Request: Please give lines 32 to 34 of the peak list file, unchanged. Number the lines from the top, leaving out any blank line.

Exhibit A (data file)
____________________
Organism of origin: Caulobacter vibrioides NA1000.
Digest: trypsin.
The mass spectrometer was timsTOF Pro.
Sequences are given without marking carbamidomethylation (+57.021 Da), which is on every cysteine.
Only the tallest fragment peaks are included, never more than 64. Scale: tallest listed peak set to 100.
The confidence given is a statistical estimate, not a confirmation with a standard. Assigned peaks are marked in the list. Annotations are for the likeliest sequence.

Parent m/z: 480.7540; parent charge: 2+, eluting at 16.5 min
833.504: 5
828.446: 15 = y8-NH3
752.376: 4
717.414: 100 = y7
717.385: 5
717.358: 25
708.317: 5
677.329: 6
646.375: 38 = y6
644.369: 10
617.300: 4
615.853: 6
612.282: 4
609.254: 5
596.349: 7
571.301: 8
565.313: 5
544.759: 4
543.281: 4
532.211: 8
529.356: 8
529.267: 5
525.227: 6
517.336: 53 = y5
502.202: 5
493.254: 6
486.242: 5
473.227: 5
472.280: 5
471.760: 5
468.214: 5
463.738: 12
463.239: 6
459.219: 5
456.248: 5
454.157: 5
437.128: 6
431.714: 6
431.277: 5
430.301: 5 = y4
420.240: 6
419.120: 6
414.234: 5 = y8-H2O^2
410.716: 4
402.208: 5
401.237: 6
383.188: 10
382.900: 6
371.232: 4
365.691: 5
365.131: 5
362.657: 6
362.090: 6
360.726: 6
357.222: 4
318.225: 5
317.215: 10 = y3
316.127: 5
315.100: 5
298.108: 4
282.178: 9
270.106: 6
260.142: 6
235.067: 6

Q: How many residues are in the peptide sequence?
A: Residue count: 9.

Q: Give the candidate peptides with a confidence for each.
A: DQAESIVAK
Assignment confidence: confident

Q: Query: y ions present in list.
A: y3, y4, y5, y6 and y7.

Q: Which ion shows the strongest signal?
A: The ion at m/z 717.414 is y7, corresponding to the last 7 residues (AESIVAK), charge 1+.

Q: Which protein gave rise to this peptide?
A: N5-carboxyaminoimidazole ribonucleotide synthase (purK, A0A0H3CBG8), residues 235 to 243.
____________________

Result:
502.202: 5
493.254: 6
486.242: 5